6. Protective order -- David Ortiz came to camp in shape and with a purpose. He's never going to be a 50-homer guy again, but as bad as last season was the first two months (one home run and 18 runs batted in during his first 46 games) he still was nearly a 30-homer, 100 RBI guy. That's good enough. But ever since the trade of Manny Ramirez, Ortiz has expressed concerns about protection in the lineup. He did so again here. Last season when Big Papi rediscovered his stroke, he had Bay batting behind him. A perceived lack of protection could mentally mess with Ortiz.

7. Bronx Boomers -- I'm less concerned about the age of some of the Sox' newbies -- Mike Cameron (37), Marco Scutaro (34), Adrian Beltre (turns 31 on April 7) -- when I look at the Yankees. The Bronx Bombers are aging faster than the Baby Boom generation. Mariano Rivera (40), Jorge Posada (38) and Andy Pettitte (37) are all baseball senior citizens. Derek Jeter is 35. Even Alex Rodriguez is 34. You tend to think of A.J. Burnett as a young flamethrower, but he's 33.

8. Bridging the gap -- Much has been made of the metaphorical bridge to 2012, but there is real reason to be excited about the future of the Red Sox. Casey Kelly, 20, will be younger than some of the Northeastern University batters he faces tomorrow but has presence, poise and a command of his pitches beyond his years. Lars Anderson serves as a cautionary tale for "can't miss" Sox prospects and their rapid development, but Kelly looks like he could be the righthanded Jon Lester. Rhode Island's Ryan Westmoreland, the organization's top prospect according to Baseball America, isn't even 20 years old yet, but boasts the body of a major league outfielder.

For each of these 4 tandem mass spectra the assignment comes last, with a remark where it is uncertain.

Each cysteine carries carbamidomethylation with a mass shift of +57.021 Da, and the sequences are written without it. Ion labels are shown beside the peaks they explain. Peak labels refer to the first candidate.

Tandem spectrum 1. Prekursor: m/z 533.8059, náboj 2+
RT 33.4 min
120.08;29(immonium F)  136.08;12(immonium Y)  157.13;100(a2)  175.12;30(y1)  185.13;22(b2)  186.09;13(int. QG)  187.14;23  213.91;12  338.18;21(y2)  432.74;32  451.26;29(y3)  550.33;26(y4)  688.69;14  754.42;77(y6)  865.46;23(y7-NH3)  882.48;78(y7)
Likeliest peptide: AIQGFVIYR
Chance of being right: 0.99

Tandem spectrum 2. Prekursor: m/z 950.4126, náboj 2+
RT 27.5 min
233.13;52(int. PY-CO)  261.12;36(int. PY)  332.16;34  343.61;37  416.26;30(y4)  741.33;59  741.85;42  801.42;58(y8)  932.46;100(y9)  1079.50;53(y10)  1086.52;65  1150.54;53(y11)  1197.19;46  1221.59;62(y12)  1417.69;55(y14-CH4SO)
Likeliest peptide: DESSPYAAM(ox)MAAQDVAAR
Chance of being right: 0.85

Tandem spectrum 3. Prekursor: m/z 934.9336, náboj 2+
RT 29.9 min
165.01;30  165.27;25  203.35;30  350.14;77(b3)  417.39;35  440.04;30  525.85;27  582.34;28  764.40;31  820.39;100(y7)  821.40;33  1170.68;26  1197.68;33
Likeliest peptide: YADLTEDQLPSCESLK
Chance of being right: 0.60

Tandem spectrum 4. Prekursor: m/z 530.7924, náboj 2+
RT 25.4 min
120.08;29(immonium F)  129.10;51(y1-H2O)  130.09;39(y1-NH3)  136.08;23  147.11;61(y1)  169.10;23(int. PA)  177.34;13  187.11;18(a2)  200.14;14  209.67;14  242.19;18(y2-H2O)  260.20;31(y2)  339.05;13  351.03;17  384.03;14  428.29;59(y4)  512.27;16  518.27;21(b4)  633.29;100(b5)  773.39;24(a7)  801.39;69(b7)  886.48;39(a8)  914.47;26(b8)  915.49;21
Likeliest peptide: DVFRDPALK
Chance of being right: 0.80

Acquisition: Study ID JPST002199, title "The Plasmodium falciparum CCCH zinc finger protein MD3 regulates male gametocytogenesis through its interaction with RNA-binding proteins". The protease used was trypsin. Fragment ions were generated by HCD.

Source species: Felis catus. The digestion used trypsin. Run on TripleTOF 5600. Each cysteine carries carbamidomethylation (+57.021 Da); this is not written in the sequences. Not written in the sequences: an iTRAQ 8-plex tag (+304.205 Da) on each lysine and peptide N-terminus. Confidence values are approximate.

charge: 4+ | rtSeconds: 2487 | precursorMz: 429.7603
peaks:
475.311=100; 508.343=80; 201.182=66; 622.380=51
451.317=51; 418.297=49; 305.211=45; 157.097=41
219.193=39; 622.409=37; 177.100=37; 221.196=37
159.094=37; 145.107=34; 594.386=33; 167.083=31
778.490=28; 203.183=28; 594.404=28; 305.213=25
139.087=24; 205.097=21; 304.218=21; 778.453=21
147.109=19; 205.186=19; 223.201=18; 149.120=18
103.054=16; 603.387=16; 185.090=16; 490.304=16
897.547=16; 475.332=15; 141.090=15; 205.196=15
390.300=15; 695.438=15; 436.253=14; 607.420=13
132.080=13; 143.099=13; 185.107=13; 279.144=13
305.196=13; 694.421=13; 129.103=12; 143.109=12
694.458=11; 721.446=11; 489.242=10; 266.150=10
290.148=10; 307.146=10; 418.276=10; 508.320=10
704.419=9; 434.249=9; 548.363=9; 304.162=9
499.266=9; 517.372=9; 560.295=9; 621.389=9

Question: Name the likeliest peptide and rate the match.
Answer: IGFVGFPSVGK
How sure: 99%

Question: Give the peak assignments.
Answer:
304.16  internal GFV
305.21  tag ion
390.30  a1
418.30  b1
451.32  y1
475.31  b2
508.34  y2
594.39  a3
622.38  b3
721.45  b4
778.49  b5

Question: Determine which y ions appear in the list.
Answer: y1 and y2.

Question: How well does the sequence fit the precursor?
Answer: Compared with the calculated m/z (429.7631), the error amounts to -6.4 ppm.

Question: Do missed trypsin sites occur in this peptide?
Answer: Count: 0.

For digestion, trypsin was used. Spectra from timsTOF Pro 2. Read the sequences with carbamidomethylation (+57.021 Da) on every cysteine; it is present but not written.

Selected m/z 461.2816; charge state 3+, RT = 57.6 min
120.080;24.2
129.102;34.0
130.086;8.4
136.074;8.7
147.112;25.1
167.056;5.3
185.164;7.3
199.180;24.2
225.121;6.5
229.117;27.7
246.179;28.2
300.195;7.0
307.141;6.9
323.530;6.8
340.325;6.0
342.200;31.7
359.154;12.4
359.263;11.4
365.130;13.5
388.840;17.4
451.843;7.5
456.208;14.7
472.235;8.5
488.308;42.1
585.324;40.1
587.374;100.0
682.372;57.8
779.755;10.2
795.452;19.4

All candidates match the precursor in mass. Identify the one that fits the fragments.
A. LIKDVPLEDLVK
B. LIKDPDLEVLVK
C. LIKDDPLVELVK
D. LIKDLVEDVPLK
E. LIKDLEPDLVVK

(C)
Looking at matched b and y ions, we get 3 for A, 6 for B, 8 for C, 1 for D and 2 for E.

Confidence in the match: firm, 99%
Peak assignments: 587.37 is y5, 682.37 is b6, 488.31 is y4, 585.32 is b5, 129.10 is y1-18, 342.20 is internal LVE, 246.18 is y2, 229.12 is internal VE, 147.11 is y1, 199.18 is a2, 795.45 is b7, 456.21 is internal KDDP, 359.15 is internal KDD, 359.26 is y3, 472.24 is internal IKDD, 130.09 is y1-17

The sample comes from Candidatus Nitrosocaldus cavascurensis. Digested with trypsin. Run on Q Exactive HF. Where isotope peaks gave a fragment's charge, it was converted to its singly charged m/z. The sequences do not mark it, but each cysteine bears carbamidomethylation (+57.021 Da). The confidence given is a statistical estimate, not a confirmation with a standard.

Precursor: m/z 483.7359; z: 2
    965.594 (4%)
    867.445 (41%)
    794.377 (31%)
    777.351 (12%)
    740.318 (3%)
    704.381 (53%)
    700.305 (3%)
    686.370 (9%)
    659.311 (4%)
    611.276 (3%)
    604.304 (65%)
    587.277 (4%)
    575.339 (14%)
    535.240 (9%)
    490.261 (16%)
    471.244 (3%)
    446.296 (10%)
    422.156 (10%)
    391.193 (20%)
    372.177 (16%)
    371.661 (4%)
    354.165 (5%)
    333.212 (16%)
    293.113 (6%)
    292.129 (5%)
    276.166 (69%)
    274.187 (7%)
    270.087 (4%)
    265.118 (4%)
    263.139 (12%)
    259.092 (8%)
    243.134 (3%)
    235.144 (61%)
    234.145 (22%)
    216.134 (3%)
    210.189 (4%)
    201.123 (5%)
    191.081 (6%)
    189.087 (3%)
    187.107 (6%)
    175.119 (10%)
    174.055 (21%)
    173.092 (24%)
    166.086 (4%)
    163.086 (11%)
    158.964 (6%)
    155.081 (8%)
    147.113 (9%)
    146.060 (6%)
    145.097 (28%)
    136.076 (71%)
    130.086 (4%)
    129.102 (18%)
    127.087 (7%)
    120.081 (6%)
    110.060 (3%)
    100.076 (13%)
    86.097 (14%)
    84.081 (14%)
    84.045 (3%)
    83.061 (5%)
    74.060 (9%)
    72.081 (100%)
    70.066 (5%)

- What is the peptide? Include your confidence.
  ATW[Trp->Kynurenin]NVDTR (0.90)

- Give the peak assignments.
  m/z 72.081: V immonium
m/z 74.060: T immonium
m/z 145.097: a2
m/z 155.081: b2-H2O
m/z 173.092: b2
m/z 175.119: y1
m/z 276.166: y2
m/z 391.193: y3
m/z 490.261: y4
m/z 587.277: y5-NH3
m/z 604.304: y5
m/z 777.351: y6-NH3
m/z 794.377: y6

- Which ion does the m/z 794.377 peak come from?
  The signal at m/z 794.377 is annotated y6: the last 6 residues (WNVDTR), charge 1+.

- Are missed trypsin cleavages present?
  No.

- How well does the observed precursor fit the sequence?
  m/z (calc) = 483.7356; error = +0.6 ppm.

9. Around the horn -- Sights and sounds of spring training: the elderly fans who repeatedly called out for an autograph from Jeremy Hermida, but kept calling him "Hermidia" and wondering why he wasn't coming over. ... A few of the lighter moments with Francona, like when he said playfully that closer Jonathan Papelbon was scheduled to work in Thursday's game against the Twins because he was "saving him for the Mayor's Cup." ...Dustin Pedroia's boundless energy and daily antics. 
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The word

Christopher L. Gasper riffs on the news

Dearth

...That's what the Patriots have when it comes to picks in the 2013 NFL Draft, which starts Thursday. After all those years of stockpiling picks the way a survivalist does non-perishables the Patriots have just five picks in this year's draft, thanks to Band-aid trades for Albert Haynesworth, Chad Ochocinco and Aqib Talib. Five picks would be the fewest draft picks in franchise history. (Part of that is attributable to the trimming of the draft to just seven rounds in 1994). Further complicating matters is that two of the Patriots' greatest needs are at wide receiver and cornerback, positions where they have sustained draft droughts. With that in mind, I'm convinced the Patriots are going trade back out of the first round of a quanity-over-quality draft where you're just as likely to pick a Pro Bowl player in the second and third round as you are in the first round.